Performance-based financial incentives for value-oriented goals, such as clinical quality, cost, patient experience and access to care, were commonly included in compensation. But those payments represented only a small fraction of total compensation for primary care physicians and specialists, which likely means these incentives have little effect on physician behavior.  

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Insurance companies and healthcare providers have increasingly adopted value-based care approaches in the past decade, a move fueled greatly by the 2010 passage of the Affordable Care Act (ACA).

Payers in particular are making a big move toward value-based care models, as data shows that incentivizing quality outcomes can have a significant impact on patient outcomes and cost. Humana released data in September indicating that Medicare Advantage members receiving value-based care had more preventive care, lower costs and better outcomes in 2020 compared to those in traditional Medicare.

Blue Cross and Blue Shield of North Carolina also reported that its value-based care program, Blue Premier, saved $197 million in 2020. Even amid the pandemic, the insurer's program grew, both adding new provider participants and making additional gains in quality and cost improvements, Blue Cross NC said. 

And, the Centers for Medicaid & Medicaid Services has signaled a commitment to ramping up value-based payment models. Although Liz Fowler, Ph.D., who leads the Center for Medicare and Medicaid Innovation, said last year that value-based care is “at a crossroads right now.”

But these efforts aren't reflected in how health systems currently pay physicians, according to the researchers.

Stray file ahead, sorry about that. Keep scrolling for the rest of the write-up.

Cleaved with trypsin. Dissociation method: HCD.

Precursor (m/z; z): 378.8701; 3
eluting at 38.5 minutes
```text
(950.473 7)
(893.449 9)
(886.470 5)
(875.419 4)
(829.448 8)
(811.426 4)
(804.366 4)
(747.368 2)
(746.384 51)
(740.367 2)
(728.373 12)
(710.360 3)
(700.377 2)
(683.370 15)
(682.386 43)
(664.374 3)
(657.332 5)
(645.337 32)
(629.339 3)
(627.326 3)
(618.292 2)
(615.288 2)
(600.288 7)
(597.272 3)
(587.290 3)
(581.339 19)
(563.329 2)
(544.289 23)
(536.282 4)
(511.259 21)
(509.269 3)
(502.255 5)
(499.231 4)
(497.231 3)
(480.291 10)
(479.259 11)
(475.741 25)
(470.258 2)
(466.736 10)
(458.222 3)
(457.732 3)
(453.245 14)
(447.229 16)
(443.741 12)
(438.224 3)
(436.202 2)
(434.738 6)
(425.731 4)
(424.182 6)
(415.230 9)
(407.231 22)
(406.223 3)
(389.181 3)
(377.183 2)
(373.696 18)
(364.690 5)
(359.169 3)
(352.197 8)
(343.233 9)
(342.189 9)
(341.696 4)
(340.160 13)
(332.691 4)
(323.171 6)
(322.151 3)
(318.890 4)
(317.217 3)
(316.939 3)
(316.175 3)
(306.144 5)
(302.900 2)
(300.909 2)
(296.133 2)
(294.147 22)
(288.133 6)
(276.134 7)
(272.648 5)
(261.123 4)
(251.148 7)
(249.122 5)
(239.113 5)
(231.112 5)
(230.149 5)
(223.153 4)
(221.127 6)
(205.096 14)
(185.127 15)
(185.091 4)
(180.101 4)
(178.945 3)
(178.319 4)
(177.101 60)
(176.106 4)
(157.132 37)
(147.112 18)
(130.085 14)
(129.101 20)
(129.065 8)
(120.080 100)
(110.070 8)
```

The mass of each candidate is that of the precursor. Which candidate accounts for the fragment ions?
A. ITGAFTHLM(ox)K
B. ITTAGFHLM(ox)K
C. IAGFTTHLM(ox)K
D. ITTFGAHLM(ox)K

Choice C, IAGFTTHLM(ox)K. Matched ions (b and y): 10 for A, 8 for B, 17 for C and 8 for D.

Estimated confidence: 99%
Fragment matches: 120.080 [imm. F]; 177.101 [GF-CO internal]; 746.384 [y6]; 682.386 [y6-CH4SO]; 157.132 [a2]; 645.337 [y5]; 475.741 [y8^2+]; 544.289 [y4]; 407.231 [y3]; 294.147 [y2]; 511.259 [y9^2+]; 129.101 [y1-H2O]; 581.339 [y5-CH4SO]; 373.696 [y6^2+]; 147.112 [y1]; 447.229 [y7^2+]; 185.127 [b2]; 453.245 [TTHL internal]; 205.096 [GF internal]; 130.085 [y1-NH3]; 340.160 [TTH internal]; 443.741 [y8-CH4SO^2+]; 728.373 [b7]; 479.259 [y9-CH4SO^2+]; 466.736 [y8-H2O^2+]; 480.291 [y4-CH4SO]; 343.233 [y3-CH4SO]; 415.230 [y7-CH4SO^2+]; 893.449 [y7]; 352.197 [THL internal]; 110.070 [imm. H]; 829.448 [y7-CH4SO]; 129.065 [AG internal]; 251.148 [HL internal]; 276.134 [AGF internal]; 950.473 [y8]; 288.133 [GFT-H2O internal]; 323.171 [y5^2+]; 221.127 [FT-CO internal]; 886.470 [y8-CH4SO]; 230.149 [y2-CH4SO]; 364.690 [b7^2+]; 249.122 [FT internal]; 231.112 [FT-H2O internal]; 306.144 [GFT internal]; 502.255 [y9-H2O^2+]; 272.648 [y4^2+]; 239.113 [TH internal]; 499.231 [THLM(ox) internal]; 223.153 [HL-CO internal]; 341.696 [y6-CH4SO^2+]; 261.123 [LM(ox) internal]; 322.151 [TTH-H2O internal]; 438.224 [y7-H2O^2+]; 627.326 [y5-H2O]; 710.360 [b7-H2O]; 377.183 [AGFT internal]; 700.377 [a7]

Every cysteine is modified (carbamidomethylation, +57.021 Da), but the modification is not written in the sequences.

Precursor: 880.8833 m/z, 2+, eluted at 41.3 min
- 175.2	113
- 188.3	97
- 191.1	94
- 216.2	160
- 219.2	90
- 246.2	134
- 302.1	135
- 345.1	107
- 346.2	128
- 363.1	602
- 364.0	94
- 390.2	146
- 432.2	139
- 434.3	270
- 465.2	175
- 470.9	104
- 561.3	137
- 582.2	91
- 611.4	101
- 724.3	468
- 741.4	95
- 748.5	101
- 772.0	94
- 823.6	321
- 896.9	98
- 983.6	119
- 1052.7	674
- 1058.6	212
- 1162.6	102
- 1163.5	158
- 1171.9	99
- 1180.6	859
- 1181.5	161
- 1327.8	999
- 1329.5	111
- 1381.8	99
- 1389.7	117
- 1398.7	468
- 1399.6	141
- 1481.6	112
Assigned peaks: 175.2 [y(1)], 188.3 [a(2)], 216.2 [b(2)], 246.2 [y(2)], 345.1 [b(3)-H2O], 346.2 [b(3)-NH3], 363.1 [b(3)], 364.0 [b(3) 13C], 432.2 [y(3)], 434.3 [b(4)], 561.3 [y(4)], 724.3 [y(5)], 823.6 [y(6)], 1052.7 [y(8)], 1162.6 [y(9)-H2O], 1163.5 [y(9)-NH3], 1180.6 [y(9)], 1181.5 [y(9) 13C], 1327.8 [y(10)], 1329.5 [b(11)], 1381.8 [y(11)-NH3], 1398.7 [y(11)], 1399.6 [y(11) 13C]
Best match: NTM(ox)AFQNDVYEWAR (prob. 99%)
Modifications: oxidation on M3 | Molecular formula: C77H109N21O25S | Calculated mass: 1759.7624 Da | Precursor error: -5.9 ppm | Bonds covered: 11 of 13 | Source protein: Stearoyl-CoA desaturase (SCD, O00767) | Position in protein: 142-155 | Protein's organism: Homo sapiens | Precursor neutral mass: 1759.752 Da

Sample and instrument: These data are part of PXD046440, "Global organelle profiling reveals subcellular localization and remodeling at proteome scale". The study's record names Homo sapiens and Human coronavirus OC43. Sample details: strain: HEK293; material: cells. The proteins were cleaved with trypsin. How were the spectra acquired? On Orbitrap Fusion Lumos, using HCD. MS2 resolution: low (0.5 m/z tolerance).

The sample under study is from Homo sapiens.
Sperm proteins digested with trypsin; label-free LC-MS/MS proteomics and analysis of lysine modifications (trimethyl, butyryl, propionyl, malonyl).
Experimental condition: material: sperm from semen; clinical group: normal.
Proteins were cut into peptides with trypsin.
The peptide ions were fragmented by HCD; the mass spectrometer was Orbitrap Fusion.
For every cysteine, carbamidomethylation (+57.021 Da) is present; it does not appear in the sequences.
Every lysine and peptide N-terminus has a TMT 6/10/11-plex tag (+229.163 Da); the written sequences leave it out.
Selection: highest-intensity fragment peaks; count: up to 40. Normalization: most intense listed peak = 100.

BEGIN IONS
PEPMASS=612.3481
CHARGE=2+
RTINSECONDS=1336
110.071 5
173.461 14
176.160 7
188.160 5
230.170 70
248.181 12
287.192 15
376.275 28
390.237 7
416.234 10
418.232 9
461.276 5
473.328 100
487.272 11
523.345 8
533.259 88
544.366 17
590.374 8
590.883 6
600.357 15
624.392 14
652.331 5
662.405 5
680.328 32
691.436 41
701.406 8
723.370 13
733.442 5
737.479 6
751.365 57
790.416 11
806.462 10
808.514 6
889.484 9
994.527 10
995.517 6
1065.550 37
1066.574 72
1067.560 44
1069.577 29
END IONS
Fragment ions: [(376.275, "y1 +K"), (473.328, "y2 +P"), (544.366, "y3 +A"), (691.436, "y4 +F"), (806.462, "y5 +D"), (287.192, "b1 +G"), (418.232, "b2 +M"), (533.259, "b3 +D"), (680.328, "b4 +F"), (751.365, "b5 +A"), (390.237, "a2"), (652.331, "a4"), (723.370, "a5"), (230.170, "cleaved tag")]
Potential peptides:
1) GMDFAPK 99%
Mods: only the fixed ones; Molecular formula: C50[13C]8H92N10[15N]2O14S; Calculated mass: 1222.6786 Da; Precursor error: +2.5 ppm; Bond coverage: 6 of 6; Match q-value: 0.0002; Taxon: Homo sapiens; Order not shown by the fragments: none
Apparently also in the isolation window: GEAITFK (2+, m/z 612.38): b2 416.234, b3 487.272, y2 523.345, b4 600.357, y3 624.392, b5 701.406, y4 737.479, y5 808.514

The researchers point to the increasing intricacy of individual alternative payment model finical incentives, including risk-bearing arrangements, coupled with the cumulative complexity of incentives across payers, as one rationale for practices and physician organizations to serve as a "buffer between payers’ incentives and physicians."

"This purposeful disconnect between the incentives and financial risk that physician organizations face from payers and those passed on in physician compensation likely also contributes to the dominance of volume-based compensation and modesty of quality and cost performance incentives," the researchers wrote.

As health systems and their employment of physicians continue to grow, greater translation of the value-over-volume incentives of payers into physician compensation may be necessary to realize the full potential of value-oriented payment reform, the researchers said.

“For the U.S. health care system to truly realize the potential of value-based payment reform and deliver better value for patients, health systems and provider organizations will likely need to evolve the way that frontline physicians are paid to better align with value,” Reid said.

The study was conducted through the RAND Center of Excellence for Health Care Performance with funding provided by the Agency for Healthcare Research and Quality.